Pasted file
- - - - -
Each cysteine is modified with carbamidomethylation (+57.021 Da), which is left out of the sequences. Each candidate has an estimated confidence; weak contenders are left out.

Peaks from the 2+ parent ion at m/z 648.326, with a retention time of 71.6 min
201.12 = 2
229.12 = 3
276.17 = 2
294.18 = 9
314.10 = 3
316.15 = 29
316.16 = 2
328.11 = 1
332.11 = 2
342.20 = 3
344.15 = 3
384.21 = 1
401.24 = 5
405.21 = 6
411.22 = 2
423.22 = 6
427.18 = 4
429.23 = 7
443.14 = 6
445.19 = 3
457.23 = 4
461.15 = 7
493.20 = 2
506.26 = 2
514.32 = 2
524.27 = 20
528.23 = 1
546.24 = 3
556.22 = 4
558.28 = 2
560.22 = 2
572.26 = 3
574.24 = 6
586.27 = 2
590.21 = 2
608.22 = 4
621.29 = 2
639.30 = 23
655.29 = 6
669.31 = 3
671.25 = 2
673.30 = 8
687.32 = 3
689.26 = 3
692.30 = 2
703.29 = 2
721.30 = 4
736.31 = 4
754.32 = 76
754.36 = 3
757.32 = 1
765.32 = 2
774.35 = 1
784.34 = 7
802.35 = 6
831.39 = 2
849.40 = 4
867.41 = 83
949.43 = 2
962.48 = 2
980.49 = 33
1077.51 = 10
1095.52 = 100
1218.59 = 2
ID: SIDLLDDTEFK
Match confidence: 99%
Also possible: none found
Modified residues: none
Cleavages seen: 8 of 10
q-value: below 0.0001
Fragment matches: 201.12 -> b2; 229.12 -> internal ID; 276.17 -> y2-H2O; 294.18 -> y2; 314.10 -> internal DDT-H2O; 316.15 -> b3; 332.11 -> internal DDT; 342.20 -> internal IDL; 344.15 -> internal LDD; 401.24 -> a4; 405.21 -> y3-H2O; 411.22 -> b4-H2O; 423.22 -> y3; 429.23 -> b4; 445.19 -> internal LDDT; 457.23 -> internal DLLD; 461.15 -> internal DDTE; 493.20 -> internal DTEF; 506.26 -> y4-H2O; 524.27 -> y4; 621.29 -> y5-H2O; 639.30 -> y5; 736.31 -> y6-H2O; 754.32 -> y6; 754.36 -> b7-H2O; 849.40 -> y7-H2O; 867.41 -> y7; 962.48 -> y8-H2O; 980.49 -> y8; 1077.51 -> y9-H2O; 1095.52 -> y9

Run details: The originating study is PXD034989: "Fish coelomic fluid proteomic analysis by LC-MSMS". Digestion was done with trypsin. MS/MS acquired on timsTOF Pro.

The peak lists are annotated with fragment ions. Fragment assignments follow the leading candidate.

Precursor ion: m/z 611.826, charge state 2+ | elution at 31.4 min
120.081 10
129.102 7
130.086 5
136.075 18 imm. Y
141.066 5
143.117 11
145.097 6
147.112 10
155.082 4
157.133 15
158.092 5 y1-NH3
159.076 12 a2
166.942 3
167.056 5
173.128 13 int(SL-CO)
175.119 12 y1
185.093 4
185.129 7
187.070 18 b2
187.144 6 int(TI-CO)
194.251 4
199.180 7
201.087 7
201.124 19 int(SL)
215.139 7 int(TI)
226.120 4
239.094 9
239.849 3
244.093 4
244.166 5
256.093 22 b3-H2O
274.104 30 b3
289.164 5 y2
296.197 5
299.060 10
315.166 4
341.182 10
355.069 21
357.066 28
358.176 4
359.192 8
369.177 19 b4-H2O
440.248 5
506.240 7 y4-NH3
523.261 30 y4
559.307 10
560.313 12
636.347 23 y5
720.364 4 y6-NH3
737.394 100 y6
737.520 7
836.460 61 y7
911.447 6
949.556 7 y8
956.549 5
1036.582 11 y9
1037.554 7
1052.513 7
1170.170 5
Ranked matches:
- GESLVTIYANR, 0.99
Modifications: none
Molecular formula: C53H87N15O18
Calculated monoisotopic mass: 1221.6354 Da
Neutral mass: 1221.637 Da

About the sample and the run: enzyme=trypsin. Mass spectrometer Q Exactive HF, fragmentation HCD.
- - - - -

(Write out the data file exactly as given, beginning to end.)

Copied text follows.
Each cysteine is modified with carbamidomethylation (+57.021 Da), which is left out of the sequences. Each candidate has an estimated confidence; weak contenders are left out.

Peaks from the 2+ parent ion at m/z 648.326, with a retention time of 71.6 min
201.12 = 2
229.12 = 3
276.17 = 2
294.18 = 9
314.10 = 3
316.15 = 29
316.16 = 2
328.11 = 1
332.11 = 2
342.20 = 3
344.15 = 3
384.21 = 1
401.24 = 5
405.21 = 6
411.22 = 2
423.22 = 6
427.18 = 4
429.23 = 7
443.14 = 6
445.19 = 3
457.23 = 4
461.15 = 7
493.20 = 2
506.26 = 2
514.32 = 2
524.27 = 20
528.23 = 1
546.24 = 3
556.22 = 4
558.28 = 2
560.22 = 2
572.26 = 3
574.24 = 6
586.27 = 2
590.21 = 2
608.22 = 4
621.29 = 2
639.30 = 23
655.29 = 6
669.31 = 3
671.25 = 2
673.30 = 8
687.32 = 3
689.26 = 3
692.30 = 2
703.29 = 2
721.30 = 4
736.31 = 4
754.32 = 76
754.36 = 3
757.32 = 1
765.32 = 2
774.35 = 1
784.34 = 7
802.35 = 6
831.39 = 2
849.40 = 4
867.41 = 83
949.43 = 2
962.48 = 2
980.49 = 33
1077.51 = 10
1095.52 = 100
1218.59 = 2
ID: SIDLLDDTEFK
Match confidence: 99%
Also possible: none found
Modified residues: none
Cleavages seen: 8 of 10
q-value: below 0.0001
Fragment matches: 201.12 -> b2; 229.12 -> internal ID; 276.17 -> y2-H2O; 294.18 -> y2; 314.10 -> internal DDT-H2O; 316.15 -> b3; 332.11 -> internal DDT; 342.20 -> internal IDL; 344.15 -> internal LDD; 401.24 -> a4; 405.21 -> y3-H2O; 411.22 -> b4-H2O; 423.22 -> y3; 429.23 -> b4; 445.19 -> internal LDDT; 457.23 -> internal DLLD; 461.15 -> internal DDTE; 493.20 -> internal DTEF; 506.26 -> y4-H2O; 524.27 -> y4; 621.29 -> y5-H2O; 639.30 -> y5; 736.31 -> y6-H2O; 754.32 -> y6; 754.36 -> b7-H2O; 849.40 -> y7-H2O; 867.41 -> y7; 962.48 -> y8-H2O; 980.49 -> y8; 1077.51 -> y9-H2O; 1095.52 -> y9

Run details: The originating study is PXD034989: "Fish coelomic fluid proteomic analysis by LC-MSMS". Digestion was done with trypsin. MS/MS acquired on timsTOF Pro.

The peak lists are annotated with fragment ions. Fragment assignments follow the leading candidate.

Precursor ion: m/z 611.826, charge state 2+ | elution at 31.4 min
120.081 10
129.102 7
130.086 5
136.075 18 imm. Y
141.066 5
143.117 11
145.097 6
147.112 10
155.082 4
157.133 15
158.092 5 y1-NH3
159.076 12 a2
166.942 3
167.056 5
173.128 13 int(SL-CO)
175.119 12 y1
185.093 4
185.129 7
187.070 18 b2
187.144 6 int(TI-CO)
194.251 4
199.180 7
201.087 7
201.124 19 int(SL)
215.139 7 int(TI)
226.120 4
239.094 9
239.849 3
244.093 4
244.166 5
256.093 22 b3-H2O
274.104 30 b3
289.164 5 y2
296.197 5
299.060 10
315.166 4
341.182 10
355.069 21
357.066 28
358.176 4
359.192 8
369.177 19 b4-H2O
440.248 5
506.240 7 y4-NH3
523.261 30 y4
559.307 10
560.313 12
636.347 23 y5
720.364 4 y6-NH3
737.394 100 y6
737.520 7
836.460 61 y7
911.447 6
949.556 7 y8
956.549 5
1036.582 11 y9
1037.554 7
1052.513 7
1170.170 5
Ranked matches:
- GESLVTIYANR, 0.99
Modifications: none
Molecular formula: C53H87N15O18
Calculated monoisotopic mass: 1221.6354 Da
Neutral mass: 1221.637 Da

About the sample and the run: enzyme=trypsin. Mass spectrometer Q Exactive HF, fragmentation HCD.